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(Family Division; Munby J; 5 July 2006) FLR (forthcoming)
Granting a decree of nullity on the basis that the purported marriage was voidable for duress, the court reviewed the law concerning the abomination of forced marriage. If the victim of forced marriage were a child, the court would have full recourse to the full breadth of the wardship jurisdiction; if the victim were a vulnerable adult, the court would have recourse to the closely comparable adult inherent jurisdiction. When the court was able to intervene in time, it would make orders restraining the celebration of the marriage and, where appropriate, preventing the victim from being taken abroad for the purpose of being married. When the victim had already been taken abroad, the court would make orders designed to ensure the victim's repatriation. After repatriation further protective orders might be needed to prevent further attempts at forced marriage or to protect the victim from the risk of victimisation or retaliation. If the court could not intervene in time the court must attempt, wherever possible to remedy the consequences of such a gross transgression of an individual's integrity, the primary remedy being a suit for nullity, not a suit for divorce. It was important that public funding be made available so that such cases could be brought before the court, and appropriate that such cases be heard in the High Court. Forced marriage almost invariably involved the commission of very serious criminal offences by those participating in the arrangements, including serious sexual offences if the marriage were consummated by force. Forced marriage would also expose the perpetrators to civil remedies for such torts as trespass to the person and false imprisonment.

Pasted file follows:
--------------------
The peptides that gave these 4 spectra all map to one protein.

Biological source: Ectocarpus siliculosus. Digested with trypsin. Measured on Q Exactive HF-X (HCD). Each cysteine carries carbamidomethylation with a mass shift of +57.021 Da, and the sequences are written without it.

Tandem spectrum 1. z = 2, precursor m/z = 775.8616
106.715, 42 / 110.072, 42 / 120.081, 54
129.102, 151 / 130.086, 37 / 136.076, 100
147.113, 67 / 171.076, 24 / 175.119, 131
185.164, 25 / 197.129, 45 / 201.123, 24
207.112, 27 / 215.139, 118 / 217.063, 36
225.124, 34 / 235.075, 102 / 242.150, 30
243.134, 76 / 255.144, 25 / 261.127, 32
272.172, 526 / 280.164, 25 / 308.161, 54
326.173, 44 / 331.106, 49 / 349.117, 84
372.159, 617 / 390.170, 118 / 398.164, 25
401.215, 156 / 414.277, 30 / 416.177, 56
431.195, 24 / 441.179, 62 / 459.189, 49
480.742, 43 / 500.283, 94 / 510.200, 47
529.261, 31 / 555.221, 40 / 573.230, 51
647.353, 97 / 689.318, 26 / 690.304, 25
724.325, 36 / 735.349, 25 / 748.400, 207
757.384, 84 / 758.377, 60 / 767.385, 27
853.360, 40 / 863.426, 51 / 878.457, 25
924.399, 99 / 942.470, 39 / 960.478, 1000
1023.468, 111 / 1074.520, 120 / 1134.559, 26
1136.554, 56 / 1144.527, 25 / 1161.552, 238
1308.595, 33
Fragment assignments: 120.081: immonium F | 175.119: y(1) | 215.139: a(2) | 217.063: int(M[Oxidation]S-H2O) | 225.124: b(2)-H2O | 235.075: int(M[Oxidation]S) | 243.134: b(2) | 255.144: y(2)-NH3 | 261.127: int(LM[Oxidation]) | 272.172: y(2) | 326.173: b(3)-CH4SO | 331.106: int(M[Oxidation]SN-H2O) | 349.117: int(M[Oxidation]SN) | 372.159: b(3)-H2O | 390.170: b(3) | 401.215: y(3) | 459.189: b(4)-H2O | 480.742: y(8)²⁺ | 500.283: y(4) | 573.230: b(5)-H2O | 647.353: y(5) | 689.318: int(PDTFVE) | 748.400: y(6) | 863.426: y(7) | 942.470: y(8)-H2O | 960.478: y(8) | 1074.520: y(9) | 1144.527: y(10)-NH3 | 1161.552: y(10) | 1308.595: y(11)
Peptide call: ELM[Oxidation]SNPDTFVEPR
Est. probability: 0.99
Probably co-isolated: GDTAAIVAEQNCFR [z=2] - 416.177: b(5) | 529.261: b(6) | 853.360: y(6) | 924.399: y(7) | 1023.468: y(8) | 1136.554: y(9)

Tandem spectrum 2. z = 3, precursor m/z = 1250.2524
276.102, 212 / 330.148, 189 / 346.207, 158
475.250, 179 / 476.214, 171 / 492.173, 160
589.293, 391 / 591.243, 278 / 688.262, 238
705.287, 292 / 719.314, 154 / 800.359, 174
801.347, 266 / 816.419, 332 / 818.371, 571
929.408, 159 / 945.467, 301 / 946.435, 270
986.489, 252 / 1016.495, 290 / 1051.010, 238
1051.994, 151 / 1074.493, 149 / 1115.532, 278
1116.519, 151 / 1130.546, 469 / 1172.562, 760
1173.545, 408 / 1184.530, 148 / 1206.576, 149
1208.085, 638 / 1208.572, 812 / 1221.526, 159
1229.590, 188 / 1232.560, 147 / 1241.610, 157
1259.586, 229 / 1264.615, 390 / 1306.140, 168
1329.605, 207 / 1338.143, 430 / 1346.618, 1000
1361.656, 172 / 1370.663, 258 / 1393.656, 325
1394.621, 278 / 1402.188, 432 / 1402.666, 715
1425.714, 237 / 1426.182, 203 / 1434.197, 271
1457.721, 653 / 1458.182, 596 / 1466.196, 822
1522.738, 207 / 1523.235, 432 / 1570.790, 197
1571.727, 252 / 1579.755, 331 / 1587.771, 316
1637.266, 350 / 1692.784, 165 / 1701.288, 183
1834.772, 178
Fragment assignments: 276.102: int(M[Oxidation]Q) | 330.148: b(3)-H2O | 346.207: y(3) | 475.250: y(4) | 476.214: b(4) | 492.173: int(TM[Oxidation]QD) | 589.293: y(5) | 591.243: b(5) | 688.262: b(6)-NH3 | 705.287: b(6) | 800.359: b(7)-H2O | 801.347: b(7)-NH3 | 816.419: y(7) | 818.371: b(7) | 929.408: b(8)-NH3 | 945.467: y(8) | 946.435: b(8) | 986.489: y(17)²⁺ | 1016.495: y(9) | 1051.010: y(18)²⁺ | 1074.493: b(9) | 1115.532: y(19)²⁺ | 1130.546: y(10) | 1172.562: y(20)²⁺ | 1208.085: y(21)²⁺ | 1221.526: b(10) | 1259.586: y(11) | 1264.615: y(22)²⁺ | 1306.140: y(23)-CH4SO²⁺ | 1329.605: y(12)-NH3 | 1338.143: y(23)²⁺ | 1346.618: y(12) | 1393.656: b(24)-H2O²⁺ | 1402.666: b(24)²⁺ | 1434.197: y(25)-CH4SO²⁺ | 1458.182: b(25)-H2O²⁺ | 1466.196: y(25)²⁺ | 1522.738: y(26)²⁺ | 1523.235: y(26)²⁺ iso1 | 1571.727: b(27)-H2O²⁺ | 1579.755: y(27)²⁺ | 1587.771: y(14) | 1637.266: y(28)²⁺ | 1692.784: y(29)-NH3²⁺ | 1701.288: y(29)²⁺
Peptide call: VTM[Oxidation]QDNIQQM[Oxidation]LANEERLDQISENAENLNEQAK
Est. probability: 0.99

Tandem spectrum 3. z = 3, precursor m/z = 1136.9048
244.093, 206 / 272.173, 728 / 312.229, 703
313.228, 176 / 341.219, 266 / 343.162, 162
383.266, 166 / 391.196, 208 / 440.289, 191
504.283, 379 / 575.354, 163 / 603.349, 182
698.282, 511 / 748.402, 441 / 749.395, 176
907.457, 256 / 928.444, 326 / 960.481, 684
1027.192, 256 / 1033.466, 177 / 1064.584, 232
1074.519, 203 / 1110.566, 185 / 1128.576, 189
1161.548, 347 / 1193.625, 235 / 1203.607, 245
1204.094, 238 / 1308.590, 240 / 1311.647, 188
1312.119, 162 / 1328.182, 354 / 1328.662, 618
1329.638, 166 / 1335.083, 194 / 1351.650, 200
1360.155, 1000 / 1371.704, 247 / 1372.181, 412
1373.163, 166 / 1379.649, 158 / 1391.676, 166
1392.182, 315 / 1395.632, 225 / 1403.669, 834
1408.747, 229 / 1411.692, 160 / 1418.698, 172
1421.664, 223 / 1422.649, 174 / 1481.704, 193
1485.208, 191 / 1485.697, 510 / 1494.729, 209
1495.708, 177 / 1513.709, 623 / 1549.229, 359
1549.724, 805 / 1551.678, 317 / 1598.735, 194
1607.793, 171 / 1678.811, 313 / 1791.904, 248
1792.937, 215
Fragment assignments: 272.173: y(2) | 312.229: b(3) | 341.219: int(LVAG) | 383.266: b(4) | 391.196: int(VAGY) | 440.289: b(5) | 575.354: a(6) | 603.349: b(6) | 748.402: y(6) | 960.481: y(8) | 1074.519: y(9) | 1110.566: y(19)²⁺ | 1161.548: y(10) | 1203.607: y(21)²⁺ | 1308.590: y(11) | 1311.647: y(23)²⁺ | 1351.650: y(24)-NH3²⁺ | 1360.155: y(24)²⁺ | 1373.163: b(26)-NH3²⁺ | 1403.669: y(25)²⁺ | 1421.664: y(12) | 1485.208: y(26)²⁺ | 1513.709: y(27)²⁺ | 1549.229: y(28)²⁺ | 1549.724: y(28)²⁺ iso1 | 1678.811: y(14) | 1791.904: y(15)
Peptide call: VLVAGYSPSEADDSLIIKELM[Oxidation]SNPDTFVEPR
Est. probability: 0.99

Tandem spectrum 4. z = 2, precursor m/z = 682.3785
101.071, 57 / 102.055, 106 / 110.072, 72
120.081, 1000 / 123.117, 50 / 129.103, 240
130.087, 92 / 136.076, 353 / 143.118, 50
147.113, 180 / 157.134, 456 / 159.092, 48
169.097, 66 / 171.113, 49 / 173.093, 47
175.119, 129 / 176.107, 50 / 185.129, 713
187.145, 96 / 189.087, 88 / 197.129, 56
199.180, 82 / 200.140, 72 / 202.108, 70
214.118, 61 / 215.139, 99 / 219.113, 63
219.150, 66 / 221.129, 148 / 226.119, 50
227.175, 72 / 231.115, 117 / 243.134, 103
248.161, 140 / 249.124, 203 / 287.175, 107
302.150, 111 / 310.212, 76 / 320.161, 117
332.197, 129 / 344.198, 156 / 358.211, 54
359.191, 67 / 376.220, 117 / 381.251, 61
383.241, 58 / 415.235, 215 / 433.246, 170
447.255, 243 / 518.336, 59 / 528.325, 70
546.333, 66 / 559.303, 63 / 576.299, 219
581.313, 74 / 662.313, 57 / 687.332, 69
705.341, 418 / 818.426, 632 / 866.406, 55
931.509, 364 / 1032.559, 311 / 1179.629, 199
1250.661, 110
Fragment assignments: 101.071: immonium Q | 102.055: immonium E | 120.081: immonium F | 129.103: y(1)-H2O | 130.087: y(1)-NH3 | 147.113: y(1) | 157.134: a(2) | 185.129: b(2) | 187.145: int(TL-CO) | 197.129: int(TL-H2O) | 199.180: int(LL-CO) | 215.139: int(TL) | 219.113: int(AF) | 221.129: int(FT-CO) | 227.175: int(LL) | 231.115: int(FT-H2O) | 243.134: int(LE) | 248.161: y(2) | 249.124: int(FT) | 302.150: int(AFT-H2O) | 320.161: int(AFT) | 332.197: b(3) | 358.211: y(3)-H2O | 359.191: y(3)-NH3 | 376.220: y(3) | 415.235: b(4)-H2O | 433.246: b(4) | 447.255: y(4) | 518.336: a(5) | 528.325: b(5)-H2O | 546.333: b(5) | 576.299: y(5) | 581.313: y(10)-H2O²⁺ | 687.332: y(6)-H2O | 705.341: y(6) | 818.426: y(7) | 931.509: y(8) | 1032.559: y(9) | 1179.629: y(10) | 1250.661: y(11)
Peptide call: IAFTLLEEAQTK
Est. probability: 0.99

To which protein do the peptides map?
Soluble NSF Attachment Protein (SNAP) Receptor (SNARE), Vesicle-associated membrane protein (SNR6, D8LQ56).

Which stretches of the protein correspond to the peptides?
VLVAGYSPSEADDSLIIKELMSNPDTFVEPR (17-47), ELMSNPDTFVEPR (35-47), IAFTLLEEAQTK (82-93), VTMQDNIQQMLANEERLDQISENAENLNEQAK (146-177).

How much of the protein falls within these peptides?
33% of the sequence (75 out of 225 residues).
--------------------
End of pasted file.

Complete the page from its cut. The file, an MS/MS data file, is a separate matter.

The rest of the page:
The Red Book is the acknowledged authority on practice and procedure